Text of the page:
The Mouse That Roared

“The debate is about which globalisation we want,” Wallonia’s leader Paul Magnette said on Friday
 Today’s rather spectacular meltdown of the Canada-EU Trade Agreement (a.k.a. The Comprehensive European Trade Agreement, or CETA) is further indication that the pace and momentum of neo-liberal globalisation is stalling and now on the back foot. The tiny hold-out Belgian province of Wallonia effectively served here as the giant-slayer and the proverbial “mouse that roared”.

Still, try to find in the mainstream press the reasons why the Walloon public authority killed CETA  and you might be frustrated in that. It’s as if the protestations and objections of the Walloon public authority to the trade deal were wholly beside the point, apart from a few vague mentions about the Walloons’ concerns for their beef and pork industry which, it seems, had very little to do with it. To even get a hint of why the Walloon parliament rejected the deal, you have to turn to the European press.

I had to turn to The Euobserver to get the skinny on why Wallonia refused to give its consent to the trade deal, which is where we find some rather more revealing statements than protectionist sentiments about their cows and pigs. There we read that the obstacle that prevented the Walloon public authority from signing on to the deal was concern about controversial “dispute settlement” mechanisms and the status of public services. In other words, it’s “globalism, yes”, but “neo-liberal globalisation, no”. The public authority in Wallonia expects to reserve the right to regulate the economy in the public interest, and not hand over their social destiny to transnational corporations — in other words, they want “fair trade” rather than “free trade”.


But for some reason the press seems to find this concern about the public authority reserving the right to regulate the economy in the public interest to be wholly irrelevant — not worth a mention apart from the defence of cows and pigs.

We can read between the lines very well in The Euobserver when it is mentioned as follows,

“Faced with a growing popular opposition to free-trade deals such as Ceta and the in the works Transatlantic Trade and Investment Partnership (TTIP) with the US, EU leaders insisted that “many millions of jobs in the EU depend on trade, which is and will remain a powerful engine for growth.”

They added that “EU trade interests include fully defending and promoting the social, environmental and consumer standards that are central to the European way of life, as well as the right of governments to regulate.”

A senior diplomat pointed to opposition to EU trade policies as part of “the growing contestation of the negative consequences of globalisation, of which trade deals are considered a vector”.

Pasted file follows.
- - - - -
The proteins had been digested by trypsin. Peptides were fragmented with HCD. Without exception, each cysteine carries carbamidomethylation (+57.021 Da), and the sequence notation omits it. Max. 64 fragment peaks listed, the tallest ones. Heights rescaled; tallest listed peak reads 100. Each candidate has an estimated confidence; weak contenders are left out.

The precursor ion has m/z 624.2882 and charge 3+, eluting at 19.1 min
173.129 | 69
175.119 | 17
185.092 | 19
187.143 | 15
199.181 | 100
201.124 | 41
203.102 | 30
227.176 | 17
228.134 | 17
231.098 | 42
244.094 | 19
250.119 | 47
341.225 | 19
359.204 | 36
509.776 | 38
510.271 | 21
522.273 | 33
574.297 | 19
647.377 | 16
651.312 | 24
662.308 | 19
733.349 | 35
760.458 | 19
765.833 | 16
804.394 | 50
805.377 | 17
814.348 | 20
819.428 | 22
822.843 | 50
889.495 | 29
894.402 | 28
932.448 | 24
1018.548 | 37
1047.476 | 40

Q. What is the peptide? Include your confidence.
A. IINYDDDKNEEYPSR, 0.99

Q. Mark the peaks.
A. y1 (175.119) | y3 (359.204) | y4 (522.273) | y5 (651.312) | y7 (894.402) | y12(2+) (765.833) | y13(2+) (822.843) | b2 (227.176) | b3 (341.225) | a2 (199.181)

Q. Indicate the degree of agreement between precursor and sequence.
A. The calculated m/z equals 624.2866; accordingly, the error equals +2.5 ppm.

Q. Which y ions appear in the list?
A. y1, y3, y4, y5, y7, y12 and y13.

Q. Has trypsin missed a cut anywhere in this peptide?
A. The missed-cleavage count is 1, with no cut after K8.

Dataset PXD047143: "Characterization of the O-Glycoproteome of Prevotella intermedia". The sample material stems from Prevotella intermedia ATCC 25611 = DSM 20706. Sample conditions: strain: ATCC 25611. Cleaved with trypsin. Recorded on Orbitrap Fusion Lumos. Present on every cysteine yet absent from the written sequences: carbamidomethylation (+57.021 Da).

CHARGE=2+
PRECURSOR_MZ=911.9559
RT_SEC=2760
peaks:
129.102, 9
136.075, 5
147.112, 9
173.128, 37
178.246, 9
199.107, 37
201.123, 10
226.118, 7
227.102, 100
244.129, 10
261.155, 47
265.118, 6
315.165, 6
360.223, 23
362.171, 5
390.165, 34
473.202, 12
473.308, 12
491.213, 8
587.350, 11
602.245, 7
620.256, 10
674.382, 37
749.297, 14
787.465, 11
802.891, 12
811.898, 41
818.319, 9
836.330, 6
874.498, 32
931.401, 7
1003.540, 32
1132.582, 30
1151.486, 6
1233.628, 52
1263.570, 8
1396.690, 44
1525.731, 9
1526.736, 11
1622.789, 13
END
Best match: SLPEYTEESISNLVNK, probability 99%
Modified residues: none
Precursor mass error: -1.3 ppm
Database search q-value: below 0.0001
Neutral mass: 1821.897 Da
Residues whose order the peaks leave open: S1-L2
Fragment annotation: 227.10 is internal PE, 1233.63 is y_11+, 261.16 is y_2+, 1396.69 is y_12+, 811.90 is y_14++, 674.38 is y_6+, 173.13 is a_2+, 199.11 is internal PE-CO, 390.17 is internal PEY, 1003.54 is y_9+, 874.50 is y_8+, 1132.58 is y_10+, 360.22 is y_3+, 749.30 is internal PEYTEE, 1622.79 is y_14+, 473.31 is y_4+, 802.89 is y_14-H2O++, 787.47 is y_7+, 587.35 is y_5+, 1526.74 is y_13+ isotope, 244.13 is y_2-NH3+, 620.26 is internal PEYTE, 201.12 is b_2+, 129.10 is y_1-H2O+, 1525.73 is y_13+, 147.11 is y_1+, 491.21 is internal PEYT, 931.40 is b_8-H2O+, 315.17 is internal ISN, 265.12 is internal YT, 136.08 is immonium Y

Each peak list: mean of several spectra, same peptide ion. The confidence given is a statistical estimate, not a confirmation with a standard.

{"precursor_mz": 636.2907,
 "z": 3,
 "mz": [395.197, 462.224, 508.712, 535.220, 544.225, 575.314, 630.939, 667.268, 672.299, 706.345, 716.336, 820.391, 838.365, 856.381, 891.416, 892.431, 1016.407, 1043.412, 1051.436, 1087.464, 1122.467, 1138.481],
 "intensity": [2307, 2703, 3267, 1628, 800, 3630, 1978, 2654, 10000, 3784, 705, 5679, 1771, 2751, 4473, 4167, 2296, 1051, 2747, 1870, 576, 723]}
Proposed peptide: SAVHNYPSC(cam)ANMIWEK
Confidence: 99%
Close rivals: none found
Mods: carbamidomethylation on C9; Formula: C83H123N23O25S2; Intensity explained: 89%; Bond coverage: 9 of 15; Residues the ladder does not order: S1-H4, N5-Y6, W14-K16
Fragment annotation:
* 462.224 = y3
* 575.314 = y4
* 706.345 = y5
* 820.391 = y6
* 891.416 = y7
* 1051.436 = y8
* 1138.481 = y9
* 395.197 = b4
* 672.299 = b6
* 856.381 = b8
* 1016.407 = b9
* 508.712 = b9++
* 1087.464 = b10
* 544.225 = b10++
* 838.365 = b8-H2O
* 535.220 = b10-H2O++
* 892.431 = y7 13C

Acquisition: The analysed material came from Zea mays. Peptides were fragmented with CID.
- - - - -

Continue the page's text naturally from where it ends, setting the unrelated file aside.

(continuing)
He noted that trade negotiations used to be on goods and market access and were mainly about the level of protection for producers. Now they are about services and environmental, social, consumers issues, and consumers and citizens are more concerned than companies. [my emphasis]

To regain support for free trade, the EU must “demonstrate that new agreements contribute to the regulation of economy that we need to have,” the diplomat said.

While TTIP had been the main targets of trade critics in recent years, the signature process for Ceta and Walloon resistance makes the EU-Canada deal a litmus test for Europe.

Ceta “could be our last free trade agreement, if we are not able to convince people that we negotiate to protect their interests,” European Council president Donald Tusk warned on Thursday.”

Well, apart from the frank admission that all previous free trade deals were concluded in the interests of the “producers” (ie, the private corporations) it seems some folks aren’t convinced that the new, improved versions of free trade deals do much better in defending the public interest and the commonwealth from a rapacious transnational capitalism. It seems they are having difficulty convincing the public that “new agreements contribute to the regulation of economy that we need to have” in terms of preserving public services, the environment, and the right of the public authority to regulate economic activity in the public interest overall.

It seems the Walloons are not convinced by such assurances, since they’ve already seen the consequences of unfettered “free trade” in other jurisdictions, especially as regards local self-sufficiency and especially the vulnerability of the public authority to “investor-state” arbitrations or dispute settlement mechanisms (usually, big penalties for prospective lost profits from government regulations).

So, I suppose, EC President Donald Tusk is right, in one sense. These agreements don’t interfere with the right of the public authority to regulate economic activity in the public interest. There’s just this caveat that they just have to be prepared to pay big penalties for doing so!

EC President Donald Tusk’s comments in the last part of the quote are very much the issue now: CETA “could be our last free trade agreement, if we are not able to convince people that we negotiate to protect their interests” rather than the interests of the corporatocracy. Could very well be the last gasp of unfettered neo-liberal regime.

Wallonia — proof of the Butterfly Effect, or that big things often come in very small packages.

12 responses to “The Mouse That Roared”

  1. Scott Preston says :

    The Wall St Journal has just come out with an analysis of the collapse of CETA in which they do mention the concern the Walloons had with the dispute settlement mechanism in the agreement. It mentions that the EU issued a 10 page document to reassure the Walloon parliament in respect of their sovereignty (ie, the right to regulate in the public interest) but I guess the Walloons weren’t buying it. I don’t know what was in that 10 page document of assurances, so I can’t say why the Walloons rejected that, too